We might still have a few years to go till the apocalypse, but the signs are all too clear. India's major cities are slowly rupturing, the cracks giving way to terrifying glimpses into what our future holds. The destruction and depletion of our water, our air - the very things that give us life - is bound to have tragic consequences. 


As exploitative as our relationship with our natural resources has been though, we might just be able to take measures to replenish it if we act soon. And that action starts with awareness of the problems we face.

Source: Hindustantimes

Four of Chennai's main water reservoirs have run dry and its groundwater levels are dismally low, leaving the city completely parched. 

Hotels, hostels, offices and restaurants have had to shut down due to the acute shortage of water. 


From June 1 to 19, there was a rainfall deficit of 99% in Chennai. This, combined with poor water management left Chennai in a massive crisis.

Source: Thenewsminute

Private water tankers, which have been the only recourse for Chennai residents, have been charging exorbitant fees, further adding to the people's woes. Despite this, they are forced to stand in line for hours to get water. 


In villages, people are being chosen by draw of lots to collect water from community wells.

Source: Newindianexpress

Then there was the recent report by the NITI Aayog about the capital's own water woes. Delhi will in all likelihood run out of groundwater by 2020. Predictably, population growth has been one of the main reasons for this. However, failure to implement sustainable water harvesting resources has also contributed to it. 


In fact, 90% of Delhi is at a semi-critical or critical level in terms of groundwater. 

Source: Hindustantimes

If it's not the water however, it's the air that's working like slow poison in Delhi. 

To say that its air quality is terrible is no exaggeration - Delhi literally has the worst air quality in the world, according to a report by the WHO.

The capital was found to have a heavy presence of PM10 particulate matter - 292 micrograms per cubic meter. The annual safe limit set by the WHO is 60.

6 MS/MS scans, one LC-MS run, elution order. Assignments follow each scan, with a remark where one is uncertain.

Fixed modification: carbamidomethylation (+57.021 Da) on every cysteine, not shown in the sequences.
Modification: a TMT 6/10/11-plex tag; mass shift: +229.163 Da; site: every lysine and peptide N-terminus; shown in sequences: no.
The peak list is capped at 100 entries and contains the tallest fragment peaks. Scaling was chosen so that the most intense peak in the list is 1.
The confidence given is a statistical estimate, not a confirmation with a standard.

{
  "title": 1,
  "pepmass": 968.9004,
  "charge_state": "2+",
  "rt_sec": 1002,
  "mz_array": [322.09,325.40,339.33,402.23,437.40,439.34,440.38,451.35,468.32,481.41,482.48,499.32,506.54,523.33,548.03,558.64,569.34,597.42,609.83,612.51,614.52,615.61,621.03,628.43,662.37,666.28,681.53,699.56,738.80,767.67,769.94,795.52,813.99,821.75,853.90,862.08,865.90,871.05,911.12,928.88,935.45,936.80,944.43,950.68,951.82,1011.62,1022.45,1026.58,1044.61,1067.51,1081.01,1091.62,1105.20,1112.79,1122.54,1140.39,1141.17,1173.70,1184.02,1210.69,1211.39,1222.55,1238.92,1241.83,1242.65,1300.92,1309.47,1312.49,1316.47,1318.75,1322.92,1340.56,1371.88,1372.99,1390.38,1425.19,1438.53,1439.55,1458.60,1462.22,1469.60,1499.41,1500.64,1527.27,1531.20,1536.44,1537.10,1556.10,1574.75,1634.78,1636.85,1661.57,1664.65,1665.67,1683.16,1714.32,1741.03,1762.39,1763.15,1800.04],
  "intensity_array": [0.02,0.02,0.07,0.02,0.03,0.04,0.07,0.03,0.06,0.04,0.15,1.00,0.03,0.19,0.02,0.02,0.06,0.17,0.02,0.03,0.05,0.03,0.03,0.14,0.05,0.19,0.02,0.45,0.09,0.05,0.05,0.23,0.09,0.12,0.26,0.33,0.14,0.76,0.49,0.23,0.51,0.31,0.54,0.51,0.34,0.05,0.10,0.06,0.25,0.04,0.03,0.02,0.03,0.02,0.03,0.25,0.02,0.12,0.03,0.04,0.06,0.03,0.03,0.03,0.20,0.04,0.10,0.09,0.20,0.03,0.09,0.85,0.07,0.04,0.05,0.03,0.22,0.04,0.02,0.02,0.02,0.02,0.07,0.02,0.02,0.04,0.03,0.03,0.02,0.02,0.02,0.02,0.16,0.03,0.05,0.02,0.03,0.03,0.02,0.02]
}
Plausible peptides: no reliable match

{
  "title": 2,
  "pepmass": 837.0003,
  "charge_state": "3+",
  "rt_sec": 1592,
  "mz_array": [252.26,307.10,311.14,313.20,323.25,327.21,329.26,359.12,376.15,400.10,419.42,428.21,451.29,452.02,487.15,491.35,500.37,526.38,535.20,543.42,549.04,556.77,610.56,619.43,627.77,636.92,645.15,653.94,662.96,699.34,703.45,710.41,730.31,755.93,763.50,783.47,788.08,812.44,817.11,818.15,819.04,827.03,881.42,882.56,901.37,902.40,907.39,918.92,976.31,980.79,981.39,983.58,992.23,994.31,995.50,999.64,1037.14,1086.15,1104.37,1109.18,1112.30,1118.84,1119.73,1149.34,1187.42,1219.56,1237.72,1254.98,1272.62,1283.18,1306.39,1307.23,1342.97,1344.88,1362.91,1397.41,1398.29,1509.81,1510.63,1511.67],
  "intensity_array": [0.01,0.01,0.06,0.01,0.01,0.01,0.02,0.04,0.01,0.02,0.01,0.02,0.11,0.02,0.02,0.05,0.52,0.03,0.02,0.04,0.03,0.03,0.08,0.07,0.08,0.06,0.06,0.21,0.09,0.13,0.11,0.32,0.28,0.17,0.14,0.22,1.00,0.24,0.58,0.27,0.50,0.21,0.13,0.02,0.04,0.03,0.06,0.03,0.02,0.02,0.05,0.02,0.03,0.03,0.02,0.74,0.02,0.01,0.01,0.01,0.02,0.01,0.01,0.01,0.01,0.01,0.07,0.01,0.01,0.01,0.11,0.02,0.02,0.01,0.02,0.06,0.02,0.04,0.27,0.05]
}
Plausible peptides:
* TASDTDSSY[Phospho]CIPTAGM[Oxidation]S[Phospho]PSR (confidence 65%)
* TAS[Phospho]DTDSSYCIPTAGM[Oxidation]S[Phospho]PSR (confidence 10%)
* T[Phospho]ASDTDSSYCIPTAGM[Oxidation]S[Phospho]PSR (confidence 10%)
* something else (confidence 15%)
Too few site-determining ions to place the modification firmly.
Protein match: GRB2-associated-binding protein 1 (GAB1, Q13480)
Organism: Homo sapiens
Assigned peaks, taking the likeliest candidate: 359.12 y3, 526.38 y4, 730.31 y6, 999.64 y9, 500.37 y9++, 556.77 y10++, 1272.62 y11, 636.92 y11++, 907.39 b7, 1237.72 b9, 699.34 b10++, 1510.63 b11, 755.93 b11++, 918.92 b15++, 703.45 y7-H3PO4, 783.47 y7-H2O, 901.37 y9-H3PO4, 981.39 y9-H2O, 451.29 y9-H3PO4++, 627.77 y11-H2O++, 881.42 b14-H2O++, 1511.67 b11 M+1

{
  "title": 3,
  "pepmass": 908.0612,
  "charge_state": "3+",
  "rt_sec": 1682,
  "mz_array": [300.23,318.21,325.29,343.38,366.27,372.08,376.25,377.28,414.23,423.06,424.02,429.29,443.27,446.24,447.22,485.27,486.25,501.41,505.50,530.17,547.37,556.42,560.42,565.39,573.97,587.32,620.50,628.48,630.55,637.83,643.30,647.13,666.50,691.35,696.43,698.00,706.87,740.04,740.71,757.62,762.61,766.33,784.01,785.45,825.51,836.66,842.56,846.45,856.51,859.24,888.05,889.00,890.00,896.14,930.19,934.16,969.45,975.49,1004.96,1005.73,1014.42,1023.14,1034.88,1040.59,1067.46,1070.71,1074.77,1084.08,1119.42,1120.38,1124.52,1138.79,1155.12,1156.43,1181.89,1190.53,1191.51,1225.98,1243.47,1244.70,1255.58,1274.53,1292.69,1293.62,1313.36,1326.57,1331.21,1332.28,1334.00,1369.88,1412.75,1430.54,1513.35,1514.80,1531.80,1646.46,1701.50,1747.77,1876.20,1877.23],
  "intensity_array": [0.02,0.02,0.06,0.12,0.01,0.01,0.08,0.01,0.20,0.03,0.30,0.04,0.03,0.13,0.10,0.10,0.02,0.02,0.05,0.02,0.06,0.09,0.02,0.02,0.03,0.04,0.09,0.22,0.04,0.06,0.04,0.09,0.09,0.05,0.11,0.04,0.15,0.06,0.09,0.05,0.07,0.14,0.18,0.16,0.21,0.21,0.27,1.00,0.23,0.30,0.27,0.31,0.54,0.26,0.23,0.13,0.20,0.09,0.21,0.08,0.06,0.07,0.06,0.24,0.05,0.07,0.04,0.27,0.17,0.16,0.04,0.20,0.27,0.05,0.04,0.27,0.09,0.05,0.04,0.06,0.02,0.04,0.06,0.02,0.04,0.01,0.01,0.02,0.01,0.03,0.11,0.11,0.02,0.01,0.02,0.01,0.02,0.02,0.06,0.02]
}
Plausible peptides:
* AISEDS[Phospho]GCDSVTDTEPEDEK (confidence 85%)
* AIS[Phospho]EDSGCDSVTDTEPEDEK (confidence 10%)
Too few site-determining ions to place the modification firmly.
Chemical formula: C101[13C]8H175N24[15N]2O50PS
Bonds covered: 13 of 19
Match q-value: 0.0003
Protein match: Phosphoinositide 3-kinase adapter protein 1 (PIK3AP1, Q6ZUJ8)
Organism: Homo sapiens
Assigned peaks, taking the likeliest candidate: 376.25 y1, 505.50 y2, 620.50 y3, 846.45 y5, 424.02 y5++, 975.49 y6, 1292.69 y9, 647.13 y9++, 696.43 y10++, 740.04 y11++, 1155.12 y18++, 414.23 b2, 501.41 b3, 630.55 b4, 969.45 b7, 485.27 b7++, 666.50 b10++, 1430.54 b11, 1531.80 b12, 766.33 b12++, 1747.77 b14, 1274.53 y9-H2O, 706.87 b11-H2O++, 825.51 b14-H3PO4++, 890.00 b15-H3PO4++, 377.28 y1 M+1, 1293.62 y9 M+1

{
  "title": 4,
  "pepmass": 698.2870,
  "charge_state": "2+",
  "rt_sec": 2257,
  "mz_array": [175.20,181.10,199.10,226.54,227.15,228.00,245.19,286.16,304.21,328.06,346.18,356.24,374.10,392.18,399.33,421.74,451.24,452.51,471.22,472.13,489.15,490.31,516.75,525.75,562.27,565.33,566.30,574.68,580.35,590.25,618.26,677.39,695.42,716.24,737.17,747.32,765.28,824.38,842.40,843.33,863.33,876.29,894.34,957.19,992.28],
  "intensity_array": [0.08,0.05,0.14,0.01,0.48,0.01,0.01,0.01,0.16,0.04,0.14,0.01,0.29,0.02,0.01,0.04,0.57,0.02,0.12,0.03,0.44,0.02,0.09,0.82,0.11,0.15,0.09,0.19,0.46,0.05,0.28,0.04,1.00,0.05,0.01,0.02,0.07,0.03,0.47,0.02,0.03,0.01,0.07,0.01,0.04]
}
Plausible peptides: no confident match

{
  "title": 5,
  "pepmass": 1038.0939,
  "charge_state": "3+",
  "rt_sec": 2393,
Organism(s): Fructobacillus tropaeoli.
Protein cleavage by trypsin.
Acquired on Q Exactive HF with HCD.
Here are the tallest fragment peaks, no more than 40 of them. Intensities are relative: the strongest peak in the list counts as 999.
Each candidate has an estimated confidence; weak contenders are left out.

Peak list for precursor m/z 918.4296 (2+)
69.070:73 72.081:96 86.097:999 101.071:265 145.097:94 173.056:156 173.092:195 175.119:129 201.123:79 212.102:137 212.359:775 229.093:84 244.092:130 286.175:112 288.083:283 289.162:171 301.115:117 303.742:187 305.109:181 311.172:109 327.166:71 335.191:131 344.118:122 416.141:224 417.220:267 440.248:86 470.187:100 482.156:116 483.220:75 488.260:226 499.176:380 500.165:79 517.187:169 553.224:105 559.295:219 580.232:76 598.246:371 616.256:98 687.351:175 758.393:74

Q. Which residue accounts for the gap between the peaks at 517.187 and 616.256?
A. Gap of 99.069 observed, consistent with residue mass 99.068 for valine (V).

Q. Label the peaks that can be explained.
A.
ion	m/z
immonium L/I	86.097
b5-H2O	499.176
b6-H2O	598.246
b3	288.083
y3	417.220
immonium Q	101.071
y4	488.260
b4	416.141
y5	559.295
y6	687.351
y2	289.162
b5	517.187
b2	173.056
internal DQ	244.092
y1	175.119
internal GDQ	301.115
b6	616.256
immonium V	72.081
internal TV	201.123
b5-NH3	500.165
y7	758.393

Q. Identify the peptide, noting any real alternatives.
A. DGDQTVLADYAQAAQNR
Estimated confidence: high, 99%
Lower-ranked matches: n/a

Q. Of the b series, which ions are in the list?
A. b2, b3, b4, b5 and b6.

Source: Wallstreetjournal

Moving on to the Maximum City, there's the unmanageable problem of the monsoons. The frequent deluges that seem to be just getting worse. 

The most recent Mumbai downpour has brought the city to a standstill, with schools and offices shutting shop and people being advised to stay indoors.


21 people died in a wall collapse in the city, while 14 others died in rain-related incidents. The death toll in Maharashtra has now risen to 35.

Source: Thehindu

Rail, air, and road traffic has been severely affected in Mumbai, with a massive number of flights being cancelled. Most flights have also been delayed for extended periods. 


There was even a suspension of operations on the main runway after an aircraft skidded

Source: Independent

Then there's Bengaluru. Who can forget the 10-foot-high toxic foam that spews from its lakes every time it rains?

Yeah, the weather there might be great, but the pollution, the maddening traffic situation, and the rent has made even this city difficult to manage. 

Source: Bbc

Considering everything above, it's pertinent to question if cities like Delhi and Mumbai are becoming unlivable. One is the country's capital and the other is our financial capital - but what's the use of fancy tags if there's no practical way to survive in these places?


It really makes you question how long India's urban centres have. Going at our current pace, the infrastructure of urban India looks set to collapse. At the rate our population is exploding, these places will soon be unable to provide. 

Source: Edtimes

The need of the hour is a major overhaul of how we live. The way we use water, our reliance on plastic, our lax infrastructure to deal with disaster. Things need to change, and soon, otherwise we won't have an urban India to save.